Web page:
As always, thanks for reading.

How to use free instruments in free software

Just a small example here:

I had integrated the XLN Audio Addictive Keys (windows version) “Studio Grand” piano into Ardour on Linux – but Windows VSTs (virtual instruments) on Linux need something like Wine, and are more resource-hungry than they’d need to be. Meaning that yes, I can play nice sounds from that awesome Steinberg D grand piano somewhere in Sweden, but the cost is that I’ll get lots of xruns (basically buffer overflows) in my software if I need more than one of these tracks.

The solution? Free samples of course – and yes, they exist like free software does exist. So I just set up my latest key presses (on my 49-key MIDI keyboard) to use the free “Salamander” grand piano which is a nicely sampled Yamaha C5.

And there’s an article on LibreMusicProduction on how to do just that, using Ardour, LinuxSampler, QSampler plus whichever soundfonts you’d need.

Maybe I’ll still buy PianoTeq for Zuleikha one day – first, the basic stuff isn’t that expensive, second, it’s a modeled piano, not a resource-hungry sampled one, and third, it even comes in a version for Linux. And this alone should be honoured. It also should sound much better than Zuleikha’s Yamaha Arius piano which she uses to record stuff (that one has a MIDI out of course).

So – let’s make some music… 🙂

Thanks for reading.

Three good articles from SJVN

I read (and I’m even a member of) LXer – a news aggregation site for anything Linux and open source. And while we’re linking to other media there, over the years one name is standing out because of his continuing work for the same old media company, and his good and thoughtful articles about Linux and other open source software and hardware. That name is Steven J. Vaughan-Nichols, and he writes for ZD Net (yes, they still exist).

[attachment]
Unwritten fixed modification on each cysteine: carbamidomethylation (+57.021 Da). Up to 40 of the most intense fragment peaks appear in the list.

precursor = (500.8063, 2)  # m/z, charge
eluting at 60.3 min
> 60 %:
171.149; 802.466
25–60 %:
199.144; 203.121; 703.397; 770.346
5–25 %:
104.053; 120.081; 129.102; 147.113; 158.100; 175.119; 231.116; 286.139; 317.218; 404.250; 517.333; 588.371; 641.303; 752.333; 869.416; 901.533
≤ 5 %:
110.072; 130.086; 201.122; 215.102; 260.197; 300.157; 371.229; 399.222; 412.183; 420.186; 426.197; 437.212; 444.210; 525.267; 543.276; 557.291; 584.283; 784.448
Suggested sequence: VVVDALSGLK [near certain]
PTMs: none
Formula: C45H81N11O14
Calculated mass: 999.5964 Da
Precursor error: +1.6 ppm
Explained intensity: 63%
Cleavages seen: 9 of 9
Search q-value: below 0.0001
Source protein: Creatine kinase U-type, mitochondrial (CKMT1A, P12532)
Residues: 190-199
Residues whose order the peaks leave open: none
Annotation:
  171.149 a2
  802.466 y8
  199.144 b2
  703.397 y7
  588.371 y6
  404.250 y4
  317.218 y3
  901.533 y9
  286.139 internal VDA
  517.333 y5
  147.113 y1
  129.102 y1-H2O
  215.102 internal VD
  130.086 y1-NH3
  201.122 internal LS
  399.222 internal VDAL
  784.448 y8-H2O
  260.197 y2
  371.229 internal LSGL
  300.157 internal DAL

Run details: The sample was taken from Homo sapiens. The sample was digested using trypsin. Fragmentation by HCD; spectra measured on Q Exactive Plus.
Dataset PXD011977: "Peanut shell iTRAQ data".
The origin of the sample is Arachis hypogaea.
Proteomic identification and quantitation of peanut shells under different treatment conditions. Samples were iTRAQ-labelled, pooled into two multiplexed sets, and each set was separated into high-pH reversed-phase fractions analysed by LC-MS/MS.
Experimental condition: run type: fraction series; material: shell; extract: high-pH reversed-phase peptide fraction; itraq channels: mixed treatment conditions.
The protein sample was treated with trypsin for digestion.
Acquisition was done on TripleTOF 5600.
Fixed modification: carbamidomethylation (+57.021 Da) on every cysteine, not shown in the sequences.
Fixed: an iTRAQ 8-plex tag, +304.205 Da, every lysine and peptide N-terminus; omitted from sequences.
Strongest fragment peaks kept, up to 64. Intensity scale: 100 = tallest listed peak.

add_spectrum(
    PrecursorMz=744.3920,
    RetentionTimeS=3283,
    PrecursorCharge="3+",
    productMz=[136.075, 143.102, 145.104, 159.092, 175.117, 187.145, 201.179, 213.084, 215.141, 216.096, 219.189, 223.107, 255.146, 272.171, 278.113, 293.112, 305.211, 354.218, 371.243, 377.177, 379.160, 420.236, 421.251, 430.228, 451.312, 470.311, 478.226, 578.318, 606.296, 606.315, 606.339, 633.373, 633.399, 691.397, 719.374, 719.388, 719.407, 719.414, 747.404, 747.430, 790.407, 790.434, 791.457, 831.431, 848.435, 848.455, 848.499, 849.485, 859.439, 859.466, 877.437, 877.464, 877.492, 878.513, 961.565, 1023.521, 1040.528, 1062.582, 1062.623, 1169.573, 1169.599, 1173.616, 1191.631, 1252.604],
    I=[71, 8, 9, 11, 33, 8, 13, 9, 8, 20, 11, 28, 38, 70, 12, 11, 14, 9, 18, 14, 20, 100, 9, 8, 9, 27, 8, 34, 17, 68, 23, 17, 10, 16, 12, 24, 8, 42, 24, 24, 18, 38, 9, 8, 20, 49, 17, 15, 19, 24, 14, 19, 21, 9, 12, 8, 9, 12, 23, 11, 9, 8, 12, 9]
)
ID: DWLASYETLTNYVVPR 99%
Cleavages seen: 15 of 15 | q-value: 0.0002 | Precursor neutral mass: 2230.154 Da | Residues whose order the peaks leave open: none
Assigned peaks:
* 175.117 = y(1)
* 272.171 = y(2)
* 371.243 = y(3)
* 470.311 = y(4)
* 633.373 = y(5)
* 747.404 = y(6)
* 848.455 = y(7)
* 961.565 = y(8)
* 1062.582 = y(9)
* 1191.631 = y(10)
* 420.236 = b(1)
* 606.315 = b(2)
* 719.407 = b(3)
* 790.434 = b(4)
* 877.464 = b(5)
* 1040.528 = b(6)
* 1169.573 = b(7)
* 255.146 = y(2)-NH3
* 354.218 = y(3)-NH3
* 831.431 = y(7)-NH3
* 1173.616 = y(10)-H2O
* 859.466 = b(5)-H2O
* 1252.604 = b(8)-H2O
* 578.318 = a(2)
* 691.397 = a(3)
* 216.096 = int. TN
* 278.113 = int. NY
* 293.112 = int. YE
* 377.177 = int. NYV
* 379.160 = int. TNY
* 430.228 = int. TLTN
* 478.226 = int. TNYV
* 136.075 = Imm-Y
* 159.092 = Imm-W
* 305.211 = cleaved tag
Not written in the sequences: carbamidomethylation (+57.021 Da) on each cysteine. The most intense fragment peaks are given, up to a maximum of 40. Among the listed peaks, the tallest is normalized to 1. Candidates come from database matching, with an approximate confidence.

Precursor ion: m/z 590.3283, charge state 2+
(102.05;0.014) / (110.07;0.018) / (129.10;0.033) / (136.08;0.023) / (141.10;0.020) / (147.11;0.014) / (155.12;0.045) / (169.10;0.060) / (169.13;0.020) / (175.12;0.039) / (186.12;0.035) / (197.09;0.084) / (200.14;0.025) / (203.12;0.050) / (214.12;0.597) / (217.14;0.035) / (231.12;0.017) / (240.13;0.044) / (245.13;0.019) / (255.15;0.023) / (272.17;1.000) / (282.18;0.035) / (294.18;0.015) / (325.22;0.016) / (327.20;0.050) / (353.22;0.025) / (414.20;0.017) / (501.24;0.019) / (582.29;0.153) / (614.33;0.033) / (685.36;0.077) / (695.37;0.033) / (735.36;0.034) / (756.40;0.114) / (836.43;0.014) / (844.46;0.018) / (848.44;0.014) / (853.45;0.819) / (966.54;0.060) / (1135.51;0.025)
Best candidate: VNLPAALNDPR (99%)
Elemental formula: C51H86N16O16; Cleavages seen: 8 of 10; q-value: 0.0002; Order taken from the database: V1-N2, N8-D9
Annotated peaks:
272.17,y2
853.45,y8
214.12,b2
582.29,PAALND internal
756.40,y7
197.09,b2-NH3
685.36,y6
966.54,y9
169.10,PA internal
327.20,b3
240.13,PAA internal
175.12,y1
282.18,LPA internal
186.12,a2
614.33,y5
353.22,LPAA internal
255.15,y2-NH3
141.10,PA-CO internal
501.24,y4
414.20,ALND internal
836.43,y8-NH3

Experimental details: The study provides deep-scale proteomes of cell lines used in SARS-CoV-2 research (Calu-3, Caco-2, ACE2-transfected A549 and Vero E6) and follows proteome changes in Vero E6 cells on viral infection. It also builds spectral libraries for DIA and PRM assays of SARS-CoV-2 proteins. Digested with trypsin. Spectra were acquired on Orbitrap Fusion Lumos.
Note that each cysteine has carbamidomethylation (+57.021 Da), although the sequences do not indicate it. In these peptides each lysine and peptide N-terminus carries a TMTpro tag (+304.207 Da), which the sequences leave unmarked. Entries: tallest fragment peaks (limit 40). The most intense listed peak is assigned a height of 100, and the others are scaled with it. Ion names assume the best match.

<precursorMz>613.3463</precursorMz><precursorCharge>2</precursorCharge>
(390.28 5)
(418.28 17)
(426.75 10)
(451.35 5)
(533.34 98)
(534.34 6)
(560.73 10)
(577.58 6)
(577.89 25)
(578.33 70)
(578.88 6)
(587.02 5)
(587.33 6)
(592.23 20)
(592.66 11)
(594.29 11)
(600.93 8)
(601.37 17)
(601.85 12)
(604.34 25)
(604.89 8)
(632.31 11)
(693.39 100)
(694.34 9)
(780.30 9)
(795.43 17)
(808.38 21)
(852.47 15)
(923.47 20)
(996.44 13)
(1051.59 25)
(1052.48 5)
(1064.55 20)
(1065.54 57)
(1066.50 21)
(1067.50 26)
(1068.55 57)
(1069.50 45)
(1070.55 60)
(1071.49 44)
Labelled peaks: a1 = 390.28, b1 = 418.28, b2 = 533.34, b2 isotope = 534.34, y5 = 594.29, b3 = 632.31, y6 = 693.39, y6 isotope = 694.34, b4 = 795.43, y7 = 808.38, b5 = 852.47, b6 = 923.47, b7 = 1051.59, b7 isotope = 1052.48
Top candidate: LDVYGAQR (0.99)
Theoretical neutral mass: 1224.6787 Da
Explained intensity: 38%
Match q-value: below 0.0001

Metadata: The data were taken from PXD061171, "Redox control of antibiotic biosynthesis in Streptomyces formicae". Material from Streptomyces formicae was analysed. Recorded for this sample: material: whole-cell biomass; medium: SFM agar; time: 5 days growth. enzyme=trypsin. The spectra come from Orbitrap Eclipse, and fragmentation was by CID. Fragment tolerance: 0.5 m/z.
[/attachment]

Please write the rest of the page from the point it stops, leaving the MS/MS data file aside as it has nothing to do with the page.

Let me cite the man in his latest article MS-Linux? Lindows? Could Microsoft release a desktop Linux? which I read today, after again finding it through LXer:

I used to say that Microsoft would release a Microsoft desktop Linux — MS-Linux or Lindows — when pigs fly. Lately, though, I’ve been hearing oinking from the sky.

SVJN in the ZD Net article linked above

It’s interesting as always to read the man – and here are two other notable articles of his which I read lately:

Edge goes Chromium, and open source wins the browser wars


Dell XPS 13: The best Linux laptop of 2018

Enjoy, if you’re interested in stories like these.

Edit: If you already have Windows 10 Pro or Enterprise on your machine and want to try and get your feet wet testing Linux, here’s an article of Steven’s colleague Ed Bott on that topic:

Windows 10 tip: Run Ubuntu Linux in an enhanced Hyper-V session